Following the government’s decision to award oil and gas offshore contracts to the Total-Eni-Novatek consortium, a hazardous rush to adopt a set of new legislation has ensued, which will prove decisive for Lebanon, not only in the coming years, but for future generations. Kulluna Irada wrote an op-ed on this topic urging for a proper transparent process to review the proposed onshore bill and alleviate major concerns over land-grabbing and environmental threats.
On the sidelines of Kulluna Irada’s work with the Lebanese Oil and Gas Initiative (LOGI) around the establishment of a sovereign wealth fund (SWF) for Lebanon’s potential resources from this sector, and following the recommendations written by international expert Andrew Bauer on this subject, Kulluna Irada and LOGI produced a short Q&A video presenting all the information related to SWFs.
Following the government’s decision to award oil and gas offshore contracts to the Total-Eni-Novatek consortium, a hazardous rush to adopt a set of new legislation ensued. The four laws, hastily written, could have determined the establishment of the Sovereign Wealth Fund, the National Oil Company, and the Directorate for Petroleum Assets, and finally a law on the onshore petroleum regulation. Kulluna Irada fully supported The Lebanese Oil and Gas Initiative’s (LOGI) claim that there was absolutely no rush to pass these laws and launched, in 2018, a campaign with a short satirical video to raise awareness about the governance of the oil and gas sector in Lebanon and to demand a national strategy before setting the laws. The campaign went viral, accumulating more than one million views on social media platforms, and was key to stop the ratification of the laws, which still haven’t been adopted.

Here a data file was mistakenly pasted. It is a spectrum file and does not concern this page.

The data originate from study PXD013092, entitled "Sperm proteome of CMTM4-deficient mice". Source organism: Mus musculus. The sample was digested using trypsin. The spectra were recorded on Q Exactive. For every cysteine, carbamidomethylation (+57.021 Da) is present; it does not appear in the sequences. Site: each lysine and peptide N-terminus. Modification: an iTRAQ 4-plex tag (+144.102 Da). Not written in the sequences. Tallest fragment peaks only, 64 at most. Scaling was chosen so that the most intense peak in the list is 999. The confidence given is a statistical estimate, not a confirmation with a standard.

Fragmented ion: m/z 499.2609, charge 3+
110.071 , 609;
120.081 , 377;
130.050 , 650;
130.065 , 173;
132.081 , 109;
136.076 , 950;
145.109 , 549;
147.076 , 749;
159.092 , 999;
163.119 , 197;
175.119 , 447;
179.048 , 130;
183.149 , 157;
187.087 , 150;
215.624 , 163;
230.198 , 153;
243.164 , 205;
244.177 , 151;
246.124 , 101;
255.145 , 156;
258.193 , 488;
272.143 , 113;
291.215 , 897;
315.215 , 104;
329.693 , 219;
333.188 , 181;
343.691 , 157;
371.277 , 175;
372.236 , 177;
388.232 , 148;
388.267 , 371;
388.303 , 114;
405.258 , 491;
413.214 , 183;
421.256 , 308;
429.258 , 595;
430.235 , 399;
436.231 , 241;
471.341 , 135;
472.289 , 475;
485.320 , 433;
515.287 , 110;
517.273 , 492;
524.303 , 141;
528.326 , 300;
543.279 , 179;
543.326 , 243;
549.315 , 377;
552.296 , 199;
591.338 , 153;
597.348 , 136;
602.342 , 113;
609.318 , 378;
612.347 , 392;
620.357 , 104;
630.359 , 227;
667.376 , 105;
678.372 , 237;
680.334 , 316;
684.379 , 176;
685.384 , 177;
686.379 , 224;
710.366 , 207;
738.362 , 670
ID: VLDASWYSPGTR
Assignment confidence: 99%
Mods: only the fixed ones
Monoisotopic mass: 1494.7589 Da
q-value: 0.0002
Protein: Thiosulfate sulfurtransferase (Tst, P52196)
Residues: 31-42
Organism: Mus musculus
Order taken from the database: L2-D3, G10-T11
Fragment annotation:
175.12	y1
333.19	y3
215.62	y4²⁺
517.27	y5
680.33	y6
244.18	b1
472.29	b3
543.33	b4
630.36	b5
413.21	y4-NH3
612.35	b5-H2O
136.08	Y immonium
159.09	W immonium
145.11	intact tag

In 2018, A proposed draft of the Lebanese Sovereign Wealth Fund (SWF) bill was submitted to the Lebanese parliament joint committees for revision. Kulluna Irada and the Lebanese Oil and Gas Initiative (LOGI) prepared a paper detailing their position in this regard and urging the Lebanese parliament not to review the current draft law for the establishment of the SWF before developing a consensual over-all strategy for the oil and gas sector as well as a fiscal strategy and fiscal rule.
As Lebanon races to enter the new oil producers club, decision-makers display a dangerous tendency to put all hopes on this uncertain sector and label it as the economic savior. Kulluna Irada’s Director of Public Policies, Sibylle Rizk, and The Lebanese Oil and Gas Initiative’s (LOGI) Executive Director, Diana Kaissy, wrote an op-ed in Executive Magazine in this regard.
The Government of Lebanon is unlikely to see any hydrocarbon revenues over the next decade. The most optimistic projections are that oil and gas revenues would start to be collected at least seven to eight years from now and will not exceed two percent of GDP even at peak production. These projections are conditional on a commercial discovery being made this year and there being no delays in field development, both of which are improbable. Additionally, Lebanon’s latest energy plan calls for a large proportion of any commercial gas discovery to be earmarked for domestic energy production. In short, revenue estimates remain highly speculative and could be negligible. Kulluna Irada and The Lebanese Oil and Gas Initiative worked with natural resources expert, Andrew Bauer, to produce a report on the issue as well as on the potential creation of a special fund to allocate hydrocarbon revenues to underfunded expenditure items.